Section 5.1: The corporate sustainability journey
Section 5.2: The role of values in corporate citizenship
Section 5.3: Corporate culture and sustainability
Section 5.4: Organizational structures for sustainability
Individuals, including you and me, very often disagree on the severity, importance, and priority of different environmental problems such as climate change, loss of biodiversity, and pollution. These differences in opinion arise from different worldviews each of us possesses.
Environmental worldviews are a person’s thoughts about how the world operates, and beliefs about what their role in the world should be. These thoughts are primarily influenced by our personal and environmental ethics—what is right or wrong in humanity’s treatment of the natural environment, and how environmental issues that arise should be addressed.
As a result, individuals, communities, societies, and nations differ widely in their worldview even if they have access to the same information, since the worldview affects how the issues are analyzed based on our values and assumptions.
Anthropocentric or Biocentric?
Environmental worldviews are either human centered – focused upon on the demands, needs, and wants of people, life centered – focused upon the needs and demands of all living organisms, or earth-centered – centered upon the sustenance of the entire biosphere or ecosystems as a whole. These environmental worldviews lie on a scale and can be visualized as concentric circles as seen below.
As our values shift outward, from human-centered to more earth-centered perspectives, we begin to value the environment and its components for more than the products and services they provide. In other words, we begin to place emphasis on intrinsic values over instrumental values.
The differences in worldviews frame how individuals consider environmental and social issues. Growing awareness of sustainability has spurred a gradual shift towards a more earth-centered view. The key characteristics of the three environmental worldviews are summarized in the table below.
Humans are superior to all other life
We are entitled to utilize the environment and its components as we deem necessary to fulfill all our needs and wants
We have an ethical responsibility to care for the earth
We should encourage environmentally friendly forms of economic growth and discourage environmentally harmful practices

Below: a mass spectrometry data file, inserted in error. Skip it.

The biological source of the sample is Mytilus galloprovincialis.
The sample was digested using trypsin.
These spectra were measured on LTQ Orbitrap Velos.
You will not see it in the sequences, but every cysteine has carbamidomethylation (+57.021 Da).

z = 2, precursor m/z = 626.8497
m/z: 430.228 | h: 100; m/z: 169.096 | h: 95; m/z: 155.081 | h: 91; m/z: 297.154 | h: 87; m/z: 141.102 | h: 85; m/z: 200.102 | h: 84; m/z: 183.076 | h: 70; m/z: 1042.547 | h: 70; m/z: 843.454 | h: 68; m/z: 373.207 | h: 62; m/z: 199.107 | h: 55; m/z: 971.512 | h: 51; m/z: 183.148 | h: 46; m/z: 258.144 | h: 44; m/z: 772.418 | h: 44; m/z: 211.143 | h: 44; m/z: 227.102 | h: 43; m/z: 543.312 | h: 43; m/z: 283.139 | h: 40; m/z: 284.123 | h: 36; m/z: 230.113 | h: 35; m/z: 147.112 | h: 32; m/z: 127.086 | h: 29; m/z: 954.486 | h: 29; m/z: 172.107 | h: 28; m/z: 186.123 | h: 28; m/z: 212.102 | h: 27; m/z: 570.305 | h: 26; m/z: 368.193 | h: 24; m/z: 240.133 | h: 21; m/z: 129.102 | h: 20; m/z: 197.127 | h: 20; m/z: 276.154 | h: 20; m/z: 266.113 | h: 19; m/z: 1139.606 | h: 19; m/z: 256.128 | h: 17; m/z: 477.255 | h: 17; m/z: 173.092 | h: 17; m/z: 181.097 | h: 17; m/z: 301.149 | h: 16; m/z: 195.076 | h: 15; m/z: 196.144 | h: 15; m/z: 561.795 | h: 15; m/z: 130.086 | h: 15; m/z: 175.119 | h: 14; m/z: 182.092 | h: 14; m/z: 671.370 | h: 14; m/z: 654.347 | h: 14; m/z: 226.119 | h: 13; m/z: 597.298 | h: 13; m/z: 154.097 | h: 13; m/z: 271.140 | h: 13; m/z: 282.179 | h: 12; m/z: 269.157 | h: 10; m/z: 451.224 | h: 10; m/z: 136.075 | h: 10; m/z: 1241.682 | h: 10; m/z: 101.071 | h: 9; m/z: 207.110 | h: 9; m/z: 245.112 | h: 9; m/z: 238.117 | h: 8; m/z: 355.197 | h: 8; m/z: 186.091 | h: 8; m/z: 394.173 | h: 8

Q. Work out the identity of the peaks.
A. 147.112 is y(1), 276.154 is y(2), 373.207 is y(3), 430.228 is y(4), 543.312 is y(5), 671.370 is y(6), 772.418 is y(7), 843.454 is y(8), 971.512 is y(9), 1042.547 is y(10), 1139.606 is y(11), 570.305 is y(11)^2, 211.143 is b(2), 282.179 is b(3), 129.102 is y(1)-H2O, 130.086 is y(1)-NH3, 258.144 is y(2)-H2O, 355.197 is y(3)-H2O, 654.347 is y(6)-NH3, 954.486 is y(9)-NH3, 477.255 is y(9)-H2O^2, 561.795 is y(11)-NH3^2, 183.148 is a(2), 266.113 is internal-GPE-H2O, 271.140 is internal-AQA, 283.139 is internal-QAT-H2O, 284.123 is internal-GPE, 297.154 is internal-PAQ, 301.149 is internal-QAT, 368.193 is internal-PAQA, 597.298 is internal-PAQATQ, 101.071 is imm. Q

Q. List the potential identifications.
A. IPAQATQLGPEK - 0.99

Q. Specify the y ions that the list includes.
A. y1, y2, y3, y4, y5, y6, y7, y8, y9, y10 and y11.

We are a part of, and totally dependent upon nature
Nature and the environment exists for all species including us.
All life forms have inherent value and should be respected
Perception of Nature
Earth has unlimited resources to be used by us
Nature can be altered to suit our needs.
Potential for economic growth is unlimited
Nature will probably not run out of resources, but we should not waste them
Natural resources are for our use but we must manage it well
Nature cannot, and should not be conquered
Everything in nature is interconnected
The planet does not have infinite resources
Resources should not be wasted
Not all resources are solely for our use
Resource management and conservation are unnecessary
We can easily manage the earth’s life support systems for our benefit
Our success depends on our ability to manage our environment and earth’s life support systems for our benefit and for the rest of nature
We should encourage earth sustaining forms of economic growth and discourage degrading forms of growth
Our success depends on learning how nature sustains itself and integrating those lessons into our daily lives
While addressing social issues is often based on moral philosophies rooted in ethics, the human connection to the natural environment is more fundamentally derived from our evolutionary biology. The notion that there is a biological bases for humans’ valuation of the natural environment is known as biophilia. Over our evolutionary history, we have developed biological responses to the natural environment, which can be either positive such as looking at a pleasing landscape, or negative (“biophobia”) in scenarios that we have learned to fear, such as thunderstorms, snakes and spiders, and dark places (for many people).
Kellert (1993) described nine types of biophilia values that humans gain from the natural environment, summarized in the table below.
Practical & material exploitation
Physical sustenance, security
Satisfaction from contact with nature
Curiosity, outdoor skills, mental/physical development
Study of structure, function, and relationships in nature
Knowledge, understanding, observation
Physical appeal and beauty
Inspiration, harmony, peace, security
Use nature for metaphorical expression, language, etc
Communication, mental development
Affection, emotional attachment, love for nature
Group bonding, sharing, cooperation, companionship
Affinity, spiritual reverence, ethical concern
Order/meaning in life, kinship, affiliational ties
Mastery, physical control, dominance
Mechanical skills, physical prowess, ability to subdue
Fear, aversion, alienation
Security, protection, safety
Source: Kellert, S.R. 1993. The biological basis for human values of nature. In, S.R. Kellert & E.O. Wilson (Eds.), The Biophilia Hypothesis (pp. 42-72). Washington: Island Press.
Environmental values are important, internal drivers that motivate people towards sustainability behaviors. This is because values, unlike other characteristics, are determined early on in our lifetimes, and remain fairly stable throughout a person’s life. Changing those values is therefore very difficult, but often a necessary step towards pro-environmental and pro-social behavior.
Miller and Spoolman (2012) “Chapter 25 – Environmental Worldviews, Ethics and Sustainability in Living in the Environment: Principles, connections and solutions”
Ramkissoon and Smith (2014) “The relationship between environmental worldviews, emotions and personal efficacy in climate change”